Seeing as how it’s been quite a while since I did something that wasn’t 20th century sf, I figured I’d go back to the classics and take a look at The three musketeers.
Spoiler: it’s not particularly faithful to subsequent adaptations
Brief plot summary
D’Artagnan is a hotheaded would-be musketeer. Armed with an ugly horse, his father’s sword, a letter of recommendation, and instructions from his father to fight as many duels as possible, d’Artagnan leaves his native Gascony and heads for Paris. Adventure, espionage, and “romance” ensue.
So how is it?
It’s wildly underappreciated. The pop culture image of a straightforward swashbuckling story as the four musketeers defend the honor of the queen against the evil Cardinal Richelieu is misleading at best. Dumas’s work is a light-hearted social satire framed by a historical adventure.
What’s interesting to me is how the popular image of the Three musketeers totally ignores the novel’s moral complexity. The heroes are very concerned with matters of honor, but taking a step back and looking at the events from outside their perspective what actually happens here? We discover that one of the heroes attempted to murder his wife to protect his “honor”. The musketeers are fairly abusive to any non-aristocrats. One of them commits a Revenge of the nerds-style rape by deception. One of the major setpieces of the story involves the heroes attempting to cover up the queen’s treason in the name of protecting her honor. The protagonists continuously impose themselves on others and in the end they end up accomplishing very little aside from being responsible for several pointless deaths.
Richelieu, the apparent villain of the piece, is the character who, despite his underhanded methods, appears to have the best interests of the people and the country at heart. Historically, Richelieu was a major figure in the centralization of power in France. In the context of this book, he pretty much “wins” at the end, the heroes’s attempts to prevent his not entirely unreasonable plans having been more annoying than anything.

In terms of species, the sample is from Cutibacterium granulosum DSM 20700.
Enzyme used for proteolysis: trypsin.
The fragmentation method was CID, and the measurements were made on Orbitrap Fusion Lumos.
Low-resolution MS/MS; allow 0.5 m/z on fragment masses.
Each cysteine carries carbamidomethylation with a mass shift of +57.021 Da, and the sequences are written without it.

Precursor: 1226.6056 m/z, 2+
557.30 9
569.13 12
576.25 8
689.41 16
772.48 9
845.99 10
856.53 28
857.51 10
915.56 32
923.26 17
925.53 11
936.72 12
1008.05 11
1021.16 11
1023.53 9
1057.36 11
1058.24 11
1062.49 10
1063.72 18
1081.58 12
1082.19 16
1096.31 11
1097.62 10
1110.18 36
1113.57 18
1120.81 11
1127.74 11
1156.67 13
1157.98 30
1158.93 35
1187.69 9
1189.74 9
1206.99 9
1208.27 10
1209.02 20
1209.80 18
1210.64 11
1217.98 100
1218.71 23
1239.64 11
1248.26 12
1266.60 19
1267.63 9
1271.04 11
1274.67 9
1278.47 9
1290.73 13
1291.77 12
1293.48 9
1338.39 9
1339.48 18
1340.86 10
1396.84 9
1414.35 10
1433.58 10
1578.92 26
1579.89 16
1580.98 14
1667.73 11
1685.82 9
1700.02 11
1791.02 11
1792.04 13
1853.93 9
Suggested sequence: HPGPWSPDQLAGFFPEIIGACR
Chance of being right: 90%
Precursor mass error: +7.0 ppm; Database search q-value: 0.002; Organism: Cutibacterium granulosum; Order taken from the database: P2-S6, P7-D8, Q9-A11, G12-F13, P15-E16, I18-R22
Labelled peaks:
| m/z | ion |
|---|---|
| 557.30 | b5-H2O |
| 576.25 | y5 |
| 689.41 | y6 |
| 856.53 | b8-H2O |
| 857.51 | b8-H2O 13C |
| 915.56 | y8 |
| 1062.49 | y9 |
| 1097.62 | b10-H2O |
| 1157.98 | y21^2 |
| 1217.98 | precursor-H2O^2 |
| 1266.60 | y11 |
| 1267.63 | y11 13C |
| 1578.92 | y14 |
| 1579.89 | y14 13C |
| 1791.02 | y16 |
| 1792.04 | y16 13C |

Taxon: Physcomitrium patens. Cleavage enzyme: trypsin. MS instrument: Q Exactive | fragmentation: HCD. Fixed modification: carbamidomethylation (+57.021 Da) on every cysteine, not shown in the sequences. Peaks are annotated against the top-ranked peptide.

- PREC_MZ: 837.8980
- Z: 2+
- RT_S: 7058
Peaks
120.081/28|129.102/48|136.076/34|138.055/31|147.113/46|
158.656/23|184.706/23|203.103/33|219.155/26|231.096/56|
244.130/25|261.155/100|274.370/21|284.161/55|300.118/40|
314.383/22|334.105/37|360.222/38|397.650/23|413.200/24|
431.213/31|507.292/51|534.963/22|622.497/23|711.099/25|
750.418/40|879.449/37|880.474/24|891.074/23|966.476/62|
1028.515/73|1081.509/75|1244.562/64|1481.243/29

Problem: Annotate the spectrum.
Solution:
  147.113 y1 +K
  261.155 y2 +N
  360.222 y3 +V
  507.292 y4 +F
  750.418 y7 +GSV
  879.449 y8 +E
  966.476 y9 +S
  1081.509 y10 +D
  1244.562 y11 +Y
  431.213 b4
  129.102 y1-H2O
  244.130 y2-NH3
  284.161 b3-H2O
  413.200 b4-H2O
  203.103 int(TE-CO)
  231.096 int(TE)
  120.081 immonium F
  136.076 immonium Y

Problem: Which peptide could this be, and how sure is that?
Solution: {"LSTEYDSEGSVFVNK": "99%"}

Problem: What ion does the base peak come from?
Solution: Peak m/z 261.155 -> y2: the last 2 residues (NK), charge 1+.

That being said, the genius of The three musketeers is that it’s also possible to read it completely straight and still enjoy it. It’s a work that doesn’t take itself particularly seriously (the best adaptation is still the 1973 Oliver Reed film and its 1974 sequel where the fight scenes (choreographed by William Hobbs, who most recently did choreography for Game of thrones) are largely slapstick affairs). The fact that the novel is called “The three musketeers” when there are actually four of them for at least half of it is an indication.
I’ve been greeted with scoffs by Literature profs when I say that Dumas’s one of my favorite writers. It’s really a shame that to explain is a pain that they’re truly more than nail-biters.
If they can get past the somewhat antiquated style (depending on the translation) this is a solid recommend to young people being who are told they need to read more “Literary” stuff. That it is sometimes required reading for schools is unfortunate and hampers it somewhat though.
As it’s so old there are a lot of translations out there. I’ve linked the Dover thrift edition above but it’s been a while since I read it in English so I’m honestly not sure which translation to recommend.